A few months ago, the Second Circuit Court of Appeals endorsed the government’s position. In United States v. Blaszczak, 947 F.3d 19 (2d Cir. 2019), a federal employee gave advance notice of impending regulatory action to a political-intelligence consultant, who passed the information to a hedge fund. The defendants were charged with fraud under both Title 15 and Title 18. At trial, the district court instructed the jury that only the Title 15 charges required the government to prove a personal benefit to the tipper that was known to the tippees. The jury acquitted on the Title 15 charges and convicted on most of the Title 18 charges. On appeal, the Second Circuit held that the jury was properly instructed. The schemes to defraud proscribed by Title 18 include embezzlement, defined as the fraudulent appropriation of money or goods entrusted to one’s care by another. The defendants in Blaszczak, the court held, had embezzled the agency’s property when they fraudulently appropriated to their own use information entrusted to the agency employee.
Blaszczak offers an easier path to insider-trading convictions, and it may encourage prosecutors to cast a wider net when charging these cases. Blaszczak does not affect civil actions brought by the SEC, however, as the SEC does not enforce Title 18. As a result, certain types of conduct may be more susceptible to criminal prosecution than to civil enforcement. This paradox could prompt Congress to overrule Blaszczak, or do away with the personal-benefit requirement altogether. Blaszczak also may not survive a petition for Supreme Court review. For now, though, prosecutors in the Second Circuit, home to most insider-trading cases, have judicial approval for a powerful new tool.
3. A Few Modest Countermeasures.
Most public companies employ a package of policies and procedures to guard against insider trading. First, they reduce opportunities for insider trading by limiting employee access to MNPI and making robust, timely disclosures to the marketplace. Second, they implement various trading protocols. To manage insiders’ trading in company stock, they institute blackout periods and encourage insiders to use Rule 10b5-1 trading plans. Preclearance policies aim to prevent trading on other companies’ MNPI. Third, public companies train employees about the obligation to refrain from trading on or tipping MNPI.
Any public company that has not instituted some version of these countermeasures should do so promptly. And the businesses that serve them—law firms, consultants, analysts, and so on—should consider doing the same.
Companies that have already enacted these basic preventative measures should ask themselves three questions:
- Are the right people subject to blackout periods and preclearance requirements? The typical blackout or preclearance protocol applies only to those individuals most likely to have access to MNPI. But the way information moves through a company changes over time. When companies fail to adjust their protocols accordingly, these devices lose some of their efficacy.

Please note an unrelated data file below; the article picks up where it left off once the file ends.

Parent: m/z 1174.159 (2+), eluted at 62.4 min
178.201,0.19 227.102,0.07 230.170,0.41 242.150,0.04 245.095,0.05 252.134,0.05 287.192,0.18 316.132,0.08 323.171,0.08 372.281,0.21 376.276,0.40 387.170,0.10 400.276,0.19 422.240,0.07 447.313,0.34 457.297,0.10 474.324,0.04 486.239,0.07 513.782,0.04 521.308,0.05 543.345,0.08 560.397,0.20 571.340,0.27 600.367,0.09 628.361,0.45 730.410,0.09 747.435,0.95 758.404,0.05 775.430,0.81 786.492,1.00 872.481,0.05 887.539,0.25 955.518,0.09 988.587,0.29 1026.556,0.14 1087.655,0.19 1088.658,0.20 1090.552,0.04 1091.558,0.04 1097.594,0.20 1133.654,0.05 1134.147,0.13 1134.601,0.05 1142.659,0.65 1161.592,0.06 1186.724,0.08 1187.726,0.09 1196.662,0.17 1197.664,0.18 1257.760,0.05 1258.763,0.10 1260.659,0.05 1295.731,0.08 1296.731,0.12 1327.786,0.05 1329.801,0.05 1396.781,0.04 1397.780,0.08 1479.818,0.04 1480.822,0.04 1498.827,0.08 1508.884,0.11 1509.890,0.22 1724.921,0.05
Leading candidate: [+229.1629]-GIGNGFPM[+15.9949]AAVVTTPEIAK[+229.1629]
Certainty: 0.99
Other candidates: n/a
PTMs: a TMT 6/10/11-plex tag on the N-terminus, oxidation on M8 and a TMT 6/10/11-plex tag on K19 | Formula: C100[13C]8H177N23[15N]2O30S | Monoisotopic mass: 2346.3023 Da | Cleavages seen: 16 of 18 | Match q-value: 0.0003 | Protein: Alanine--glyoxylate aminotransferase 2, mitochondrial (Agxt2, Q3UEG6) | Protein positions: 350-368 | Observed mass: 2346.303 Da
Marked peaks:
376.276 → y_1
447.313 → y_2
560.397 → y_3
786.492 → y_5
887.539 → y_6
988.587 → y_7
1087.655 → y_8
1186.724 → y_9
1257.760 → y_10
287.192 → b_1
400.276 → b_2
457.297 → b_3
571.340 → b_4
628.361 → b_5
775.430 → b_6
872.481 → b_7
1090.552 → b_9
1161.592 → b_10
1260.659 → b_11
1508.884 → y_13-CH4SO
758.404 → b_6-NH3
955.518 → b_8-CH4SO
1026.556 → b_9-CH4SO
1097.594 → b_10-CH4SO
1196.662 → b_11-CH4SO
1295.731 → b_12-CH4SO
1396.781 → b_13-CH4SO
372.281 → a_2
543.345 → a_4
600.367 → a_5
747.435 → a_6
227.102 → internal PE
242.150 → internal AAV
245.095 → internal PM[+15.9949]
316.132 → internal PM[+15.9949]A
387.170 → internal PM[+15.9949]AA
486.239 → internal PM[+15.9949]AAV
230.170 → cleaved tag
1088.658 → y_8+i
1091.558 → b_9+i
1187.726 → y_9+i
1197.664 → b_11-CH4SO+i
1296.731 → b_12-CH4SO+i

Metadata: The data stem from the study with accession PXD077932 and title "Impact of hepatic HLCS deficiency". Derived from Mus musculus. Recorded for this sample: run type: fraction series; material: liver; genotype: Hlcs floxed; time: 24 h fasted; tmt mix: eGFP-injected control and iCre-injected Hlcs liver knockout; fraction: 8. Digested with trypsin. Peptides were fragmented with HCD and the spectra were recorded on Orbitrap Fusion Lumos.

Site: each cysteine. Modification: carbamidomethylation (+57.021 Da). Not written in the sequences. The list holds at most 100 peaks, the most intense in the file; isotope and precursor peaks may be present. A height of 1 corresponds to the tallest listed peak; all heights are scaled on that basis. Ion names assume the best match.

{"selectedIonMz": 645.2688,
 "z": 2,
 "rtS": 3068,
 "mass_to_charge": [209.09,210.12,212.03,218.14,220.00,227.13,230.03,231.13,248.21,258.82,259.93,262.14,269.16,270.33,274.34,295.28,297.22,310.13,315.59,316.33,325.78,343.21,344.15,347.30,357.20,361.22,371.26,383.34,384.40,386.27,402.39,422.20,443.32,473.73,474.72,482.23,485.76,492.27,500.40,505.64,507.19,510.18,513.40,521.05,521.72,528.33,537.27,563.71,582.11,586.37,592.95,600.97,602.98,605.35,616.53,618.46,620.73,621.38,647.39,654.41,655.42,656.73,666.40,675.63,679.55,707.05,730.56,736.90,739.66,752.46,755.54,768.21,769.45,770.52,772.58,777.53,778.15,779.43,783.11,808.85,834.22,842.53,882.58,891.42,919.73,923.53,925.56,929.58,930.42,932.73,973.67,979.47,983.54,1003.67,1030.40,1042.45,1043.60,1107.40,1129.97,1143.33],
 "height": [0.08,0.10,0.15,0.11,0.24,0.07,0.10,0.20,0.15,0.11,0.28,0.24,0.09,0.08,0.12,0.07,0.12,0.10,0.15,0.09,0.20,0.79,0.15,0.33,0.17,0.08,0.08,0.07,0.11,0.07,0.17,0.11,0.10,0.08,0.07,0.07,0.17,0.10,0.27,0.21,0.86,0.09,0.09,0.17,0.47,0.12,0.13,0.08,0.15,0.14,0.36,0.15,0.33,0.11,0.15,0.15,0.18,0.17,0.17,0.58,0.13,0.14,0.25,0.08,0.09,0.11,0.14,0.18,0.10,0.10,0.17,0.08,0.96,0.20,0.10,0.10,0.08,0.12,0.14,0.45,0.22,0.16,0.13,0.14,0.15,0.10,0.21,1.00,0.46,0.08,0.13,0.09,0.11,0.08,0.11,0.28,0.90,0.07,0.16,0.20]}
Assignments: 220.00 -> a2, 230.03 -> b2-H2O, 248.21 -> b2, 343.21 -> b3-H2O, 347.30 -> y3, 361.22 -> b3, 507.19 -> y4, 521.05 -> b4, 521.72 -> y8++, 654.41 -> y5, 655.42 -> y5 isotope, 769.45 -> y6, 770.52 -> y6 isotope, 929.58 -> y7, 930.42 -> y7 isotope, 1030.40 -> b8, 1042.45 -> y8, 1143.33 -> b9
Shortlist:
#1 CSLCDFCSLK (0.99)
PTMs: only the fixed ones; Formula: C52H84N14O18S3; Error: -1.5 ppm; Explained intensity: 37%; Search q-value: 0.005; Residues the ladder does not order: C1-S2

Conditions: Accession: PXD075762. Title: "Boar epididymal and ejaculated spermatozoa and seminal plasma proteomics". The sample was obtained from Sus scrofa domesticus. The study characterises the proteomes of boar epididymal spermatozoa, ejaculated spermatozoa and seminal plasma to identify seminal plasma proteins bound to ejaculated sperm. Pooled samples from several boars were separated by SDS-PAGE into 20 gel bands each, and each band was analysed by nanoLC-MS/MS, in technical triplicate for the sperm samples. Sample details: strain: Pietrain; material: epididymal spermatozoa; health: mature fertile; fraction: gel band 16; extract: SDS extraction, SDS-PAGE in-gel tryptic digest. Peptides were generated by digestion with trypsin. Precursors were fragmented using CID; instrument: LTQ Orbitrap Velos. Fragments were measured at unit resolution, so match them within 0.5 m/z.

- Does management have enough information to make disclosure and blackout decisions? Blackout protocols usually allow management to impose ad hoc blackout periods (or disclose to the marketplace, when appropriate) for one-off material events. But this flexibility does little good unless the right people have the information they need to make an informed judgment. Be sure they do.
- Are you periodically reminding employees about their obligations? Consistent reminders will keep insider-trading prohibitions top of mind during this period of heightened risk. Reminders are especially important to prevent tipping, which is not fully addressed by trading plans or blackout periods and may be more likely in circumstances where home time and work time are increasingly blended.
 See Securities & Exchange Comm’n, Statement from Stephanie Avakian and Steven Peikin, Co-Directors of the SEC’s Division of Enforcement, Regarding Market Integrity, https://www.sec.gov/news/public-statement/statement-enforcement-co-directors-market-integrity (Mar. 23, 2020).
 On April 10, 2020, the Second Circuit denied the defendants’ motions to rehear the case.
 A Rule 10b5-1 trading plan allows company insiders to sell or purchase a predetermined number of shares through a broker at a time in the future subject to certain pre-established criteria, provided that the insider does not hold MNPI when she establishes the plan and does not influence how and when the broker buys or sells company stock. A blackout period is a period during which certain individuals cannot trade company stock. Blackout protocols typically include both a quarterly restriction associated with the company’s regular earnings releases, and an ad hoc restriction for use in connection with one-off events like significant mergers and joint ventures. A preclearance policy bars employees from trading in the stock of listed companies absent approval from the firm’s legal or compliance department. Companies appear on the preclearance list when the firm obtains their MNPI, and are removed when the information becomes public.